Since the company was founded in 1990, drumming has been Comac’s core business: over the decades, the company’s ability to adapt to market trends and the ability to develop innovative solutions has made our collaboration with companies possible. of all sizes, from craft breweries to major international players in the sector.
These results have been achieved, and continue to be, also thanks to the Comac Research and Development department that works every day to offer customers increasingly high-performance systems suited to the specific needs of each one.
The department’s most recent project was also born from this desire, which concluded the preliminary study phase: Fast Filling , designed to increase the filling speed – and therefore the productivity – of all our kegs.
The objective of the Fast Filling project is to investigate and implement improvements (of a mechanical and software type) on keg machines and systems to optimize the time required to perform a complete filling cycle.
For the project, the most used type of drum was used as a reference, i.e. the standard stainless steel one.
The work was based on CFD (Computational Fluid Dynamics) simulations and in its first phase it included an assessment of the state of affairs, observing the physical behavior of piping, valves and cylinder heads currently used in our kegs.
The state of affairs, from the fluid-dynamic point of view, therefore represents the starting point, but also the arrival point of the project. In fact, all the changes were implemented taking the current condition as a reference.
The parameters taken into consideration in defining the changes applied to the model are:
– Speed gradient
– Pressure drops
– Intensity of the vortices
Simulation results “state of affairs”
Approach to the problem
The current behavior of a Comac keg in a filling cycle is represented by the diagram below.
Complete filling cycle – current status
The blue curve indicates the instantaneous flow, i.e. the quantity of liters (flow rate) of product entering the keg during filling. The initial phase of the cycle is characterized by almost zero flow, since the modulating CO2 discharge valve is only opened at the value s1. By modulating the valve at s2, a transient is generated which brings the system to steady state conditions.
The final filling phase foresees the partial closing of the modulating valve (which is brought back to s1) consequently causing a slowing down of the flow. The last step involves the total closure of the modulating valve and the simultaneous closure of the high flow with consequent passage to slow flow. This final step, in particular, is necessary to ensure the accuracy of the total volume fed into the drum before the product inlet valve (head) closes completely.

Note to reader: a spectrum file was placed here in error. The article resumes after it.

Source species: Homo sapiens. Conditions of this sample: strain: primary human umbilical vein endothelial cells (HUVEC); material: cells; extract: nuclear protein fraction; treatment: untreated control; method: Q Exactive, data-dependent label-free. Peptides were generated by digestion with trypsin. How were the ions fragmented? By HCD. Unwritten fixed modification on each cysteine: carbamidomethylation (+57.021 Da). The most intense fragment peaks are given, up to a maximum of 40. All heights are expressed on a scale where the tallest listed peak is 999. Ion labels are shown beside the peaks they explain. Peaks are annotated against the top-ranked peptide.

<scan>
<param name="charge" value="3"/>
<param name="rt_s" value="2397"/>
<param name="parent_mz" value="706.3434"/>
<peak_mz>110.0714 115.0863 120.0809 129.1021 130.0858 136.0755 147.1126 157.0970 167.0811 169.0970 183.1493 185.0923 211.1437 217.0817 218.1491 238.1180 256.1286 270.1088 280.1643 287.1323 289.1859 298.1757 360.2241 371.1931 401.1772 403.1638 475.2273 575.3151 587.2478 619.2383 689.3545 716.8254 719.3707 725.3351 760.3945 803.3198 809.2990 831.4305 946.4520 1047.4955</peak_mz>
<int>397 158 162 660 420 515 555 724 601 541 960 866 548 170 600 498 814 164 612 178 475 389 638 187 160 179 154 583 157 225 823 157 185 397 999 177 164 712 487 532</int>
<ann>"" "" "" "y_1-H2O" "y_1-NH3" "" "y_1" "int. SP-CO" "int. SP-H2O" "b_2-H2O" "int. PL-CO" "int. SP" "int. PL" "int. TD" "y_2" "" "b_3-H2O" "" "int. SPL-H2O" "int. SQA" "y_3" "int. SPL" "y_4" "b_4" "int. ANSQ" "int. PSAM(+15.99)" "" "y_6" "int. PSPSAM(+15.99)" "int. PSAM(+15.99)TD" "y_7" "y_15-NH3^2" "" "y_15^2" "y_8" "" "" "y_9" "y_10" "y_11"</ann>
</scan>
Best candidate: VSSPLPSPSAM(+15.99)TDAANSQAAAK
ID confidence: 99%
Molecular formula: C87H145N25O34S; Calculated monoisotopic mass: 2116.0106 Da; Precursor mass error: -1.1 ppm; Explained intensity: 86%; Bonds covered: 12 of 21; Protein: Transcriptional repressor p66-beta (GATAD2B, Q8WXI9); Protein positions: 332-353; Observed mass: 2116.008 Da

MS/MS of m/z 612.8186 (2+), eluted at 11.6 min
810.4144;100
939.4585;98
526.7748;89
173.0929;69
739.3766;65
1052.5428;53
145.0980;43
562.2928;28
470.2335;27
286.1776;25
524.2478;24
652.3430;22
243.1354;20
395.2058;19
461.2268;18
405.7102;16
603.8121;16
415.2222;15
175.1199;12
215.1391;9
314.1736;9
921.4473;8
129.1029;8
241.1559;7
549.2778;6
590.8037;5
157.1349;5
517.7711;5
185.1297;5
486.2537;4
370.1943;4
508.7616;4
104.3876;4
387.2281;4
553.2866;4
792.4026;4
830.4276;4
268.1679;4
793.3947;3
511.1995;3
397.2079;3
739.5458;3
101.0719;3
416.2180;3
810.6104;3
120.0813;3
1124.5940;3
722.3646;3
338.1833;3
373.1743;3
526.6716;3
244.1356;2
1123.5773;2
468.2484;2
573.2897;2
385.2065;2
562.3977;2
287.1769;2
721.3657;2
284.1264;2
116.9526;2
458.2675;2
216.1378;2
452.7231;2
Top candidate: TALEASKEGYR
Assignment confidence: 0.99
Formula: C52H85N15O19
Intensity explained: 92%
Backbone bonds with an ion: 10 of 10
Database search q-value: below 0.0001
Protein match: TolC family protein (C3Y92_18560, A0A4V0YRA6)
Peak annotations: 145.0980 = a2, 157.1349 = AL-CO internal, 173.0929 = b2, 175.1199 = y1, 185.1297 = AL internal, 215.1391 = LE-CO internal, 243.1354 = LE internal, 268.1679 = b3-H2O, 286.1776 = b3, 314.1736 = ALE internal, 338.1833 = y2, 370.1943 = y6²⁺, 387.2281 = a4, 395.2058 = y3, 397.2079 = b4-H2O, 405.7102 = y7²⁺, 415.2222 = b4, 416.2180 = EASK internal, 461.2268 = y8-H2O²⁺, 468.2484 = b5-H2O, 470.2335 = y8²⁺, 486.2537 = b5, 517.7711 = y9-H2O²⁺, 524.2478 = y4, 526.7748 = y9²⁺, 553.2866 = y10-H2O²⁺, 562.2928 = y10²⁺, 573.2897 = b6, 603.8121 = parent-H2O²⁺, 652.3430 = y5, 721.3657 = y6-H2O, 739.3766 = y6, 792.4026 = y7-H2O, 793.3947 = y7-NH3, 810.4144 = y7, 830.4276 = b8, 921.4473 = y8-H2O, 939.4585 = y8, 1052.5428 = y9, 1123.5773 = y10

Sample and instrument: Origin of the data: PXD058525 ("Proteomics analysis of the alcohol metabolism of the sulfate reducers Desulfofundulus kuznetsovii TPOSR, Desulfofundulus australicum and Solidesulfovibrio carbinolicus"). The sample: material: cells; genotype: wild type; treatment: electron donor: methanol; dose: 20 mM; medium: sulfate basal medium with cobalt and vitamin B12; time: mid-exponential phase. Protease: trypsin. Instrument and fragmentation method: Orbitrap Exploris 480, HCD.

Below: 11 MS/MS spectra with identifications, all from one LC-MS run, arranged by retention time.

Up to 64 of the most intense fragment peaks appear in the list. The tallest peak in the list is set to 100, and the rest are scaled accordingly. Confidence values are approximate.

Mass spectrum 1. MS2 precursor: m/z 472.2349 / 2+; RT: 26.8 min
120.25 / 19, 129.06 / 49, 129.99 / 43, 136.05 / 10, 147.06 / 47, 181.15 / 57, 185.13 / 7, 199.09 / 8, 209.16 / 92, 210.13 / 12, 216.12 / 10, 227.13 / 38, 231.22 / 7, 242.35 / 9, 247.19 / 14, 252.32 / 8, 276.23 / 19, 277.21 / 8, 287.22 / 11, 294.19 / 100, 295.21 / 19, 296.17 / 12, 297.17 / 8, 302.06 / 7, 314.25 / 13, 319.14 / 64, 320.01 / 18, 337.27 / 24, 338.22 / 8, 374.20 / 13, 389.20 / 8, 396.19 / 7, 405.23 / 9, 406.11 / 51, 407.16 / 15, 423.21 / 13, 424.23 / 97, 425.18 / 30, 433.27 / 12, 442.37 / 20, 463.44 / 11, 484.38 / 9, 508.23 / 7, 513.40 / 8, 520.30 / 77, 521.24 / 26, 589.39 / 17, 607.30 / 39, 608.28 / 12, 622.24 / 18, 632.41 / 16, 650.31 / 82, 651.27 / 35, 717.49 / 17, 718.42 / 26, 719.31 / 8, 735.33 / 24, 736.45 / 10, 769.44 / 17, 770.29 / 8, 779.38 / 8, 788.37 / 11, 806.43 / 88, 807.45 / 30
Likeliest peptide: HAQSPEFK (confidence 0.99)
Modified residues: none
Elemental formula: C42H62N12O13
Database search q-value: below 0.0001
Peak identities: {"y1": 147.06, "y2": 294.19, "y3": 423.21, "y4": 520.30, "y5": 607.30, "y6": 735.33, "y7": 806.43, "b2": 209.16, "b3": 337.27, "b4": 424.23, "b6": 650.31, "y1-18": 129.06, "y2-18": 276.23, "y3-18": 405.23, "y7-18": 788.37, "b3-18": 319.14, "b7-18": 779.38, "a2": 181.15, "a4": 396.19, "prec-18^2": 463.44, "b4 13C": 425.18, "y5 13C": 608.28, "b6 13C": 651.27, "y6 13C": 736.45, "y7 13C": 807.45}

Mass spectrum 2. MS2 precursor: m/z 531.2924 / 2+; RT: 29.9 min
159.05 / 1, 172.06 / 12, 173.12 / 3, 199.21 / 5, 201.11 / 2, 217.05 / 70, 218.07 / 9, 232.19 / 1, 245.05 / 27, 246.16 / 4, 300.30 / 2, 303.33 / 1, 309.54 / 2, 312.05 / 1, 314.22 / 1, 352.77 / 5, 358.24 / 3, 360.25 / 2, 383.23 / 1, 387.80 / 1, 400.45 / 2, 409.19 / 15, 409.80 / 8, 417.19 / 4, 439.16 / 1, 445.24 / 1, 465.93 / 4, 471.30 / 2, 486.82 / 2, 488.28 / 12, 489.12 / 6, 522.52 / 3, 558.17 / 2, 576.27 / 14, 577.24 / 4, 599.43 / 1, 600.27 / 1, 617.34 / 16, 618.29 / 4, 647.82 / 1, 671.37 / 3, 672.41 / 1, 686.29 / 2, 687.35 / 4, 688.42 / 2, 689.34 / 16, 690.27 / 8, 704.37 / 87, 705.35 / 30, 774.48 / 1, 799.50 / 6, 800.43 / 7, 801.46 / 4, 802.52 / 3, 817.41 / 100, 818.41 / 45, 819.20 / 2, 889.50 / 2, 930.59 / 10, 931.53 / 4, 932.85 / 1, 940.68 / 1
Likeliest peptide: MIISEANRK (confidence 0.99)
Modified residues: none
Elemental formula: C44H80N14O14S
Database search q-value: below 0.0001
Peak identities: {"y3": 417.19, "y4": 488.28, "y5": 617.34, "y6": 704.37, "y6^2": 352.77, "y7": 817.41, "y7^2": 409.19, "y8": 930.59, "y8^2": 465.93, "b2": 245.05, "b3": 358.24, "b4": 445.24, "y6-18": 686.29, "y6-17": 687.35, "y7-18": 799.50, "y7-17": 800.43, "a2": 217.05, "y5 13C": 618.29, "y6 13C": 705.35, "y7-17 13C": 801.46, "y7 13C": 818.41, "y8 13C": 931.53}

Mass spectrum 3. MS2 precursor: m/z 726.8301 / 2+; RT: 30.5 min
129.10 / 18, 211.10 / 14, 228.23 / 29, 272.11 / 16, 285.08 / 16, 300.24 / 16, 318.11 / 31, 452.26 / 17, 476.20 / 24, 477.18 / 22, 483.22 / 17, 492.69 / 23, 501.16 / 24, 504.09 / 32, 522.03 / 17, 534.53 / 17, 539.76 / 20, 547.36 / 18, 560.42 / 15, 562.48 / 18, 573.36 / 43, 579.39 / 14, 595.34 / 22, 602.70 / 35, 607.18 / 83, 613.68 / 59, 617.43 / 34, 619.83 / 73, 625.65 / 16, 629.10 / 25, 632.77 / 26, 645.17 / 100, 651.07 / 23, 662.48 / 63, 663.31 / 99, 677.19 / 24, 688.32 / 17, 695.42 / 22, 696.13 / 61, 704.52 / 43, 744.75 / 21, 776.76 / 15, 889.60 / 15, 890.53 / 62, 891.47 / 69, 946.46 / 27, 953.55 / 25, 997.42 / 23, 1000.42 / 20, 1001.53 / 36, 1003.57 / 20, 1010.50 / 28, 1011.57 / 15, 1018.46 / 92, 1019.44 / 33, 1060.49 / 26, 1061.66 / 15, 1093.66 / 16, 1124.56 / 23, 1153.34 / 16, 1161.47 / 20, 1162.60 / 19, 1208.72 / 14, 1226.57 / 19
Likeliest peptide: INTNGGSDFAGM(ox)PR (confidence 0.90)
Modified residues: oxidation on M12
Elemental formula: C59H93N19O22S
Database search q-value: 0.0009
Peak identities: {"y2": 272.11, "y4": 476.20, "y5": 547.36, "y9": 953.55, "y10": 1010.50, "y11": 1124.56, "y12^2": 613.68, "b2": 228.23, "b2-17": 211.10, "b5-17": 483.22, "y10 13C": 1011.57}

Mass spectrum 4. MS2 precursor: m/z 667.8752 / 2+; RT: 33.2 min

These data were the fundamental basis on which to place all the changes to be made, with the aim of reducing the filling time as much as possible, compatibly with the possibility of foam formation.
To achieve this goal, several modifications have been designed:
– simplification of the piping route
– replacement of the high / low flow valve with a more performing one
– translation and rotation of the locking cylinder
The changes implemented have brought significant improvements on the fluid dynamics parameters.
In particular, the simplification of the piping path and the replacement of the high / low flow valve with a more performing one have reduced the pressure drops, while the translation and rotation of the closing cylinder have contributed to reducing the speed gradient as well as the turbulence at the inside of the head.
“Modified model” simulation results
The improved filling cycle (see figure below) was then determined on the basis of an optimization calculation, taking into account some parameters:
– the acceleration profile of the filling curve in the initial transient was kept constant.
– the steady-state flow rate was increased respecting the reference fluid dynamic parameters (ie the current ones).
– the decrease in flow obviously takes into account the total capacity of the drum.
Following the changes, all the indicators considered complied with the thresholds defined in the initial phase.
Following this study phase, the Fast Filling project is now ready for a further step: soon the Comac Research and Development Office will test the modifications experimentally, through a test bench.
If the tests confirm the expected progress, the changes will be immediately applied to all Comac kegs, allowing an increase in productivity (kegs / hour) of 18%.
The benefits for customers will therefore be tangible: Comac machines will be even faster and more efficient, perfect for the needs of those looking for a plant that combines high productivity and maximum quality of the finished product.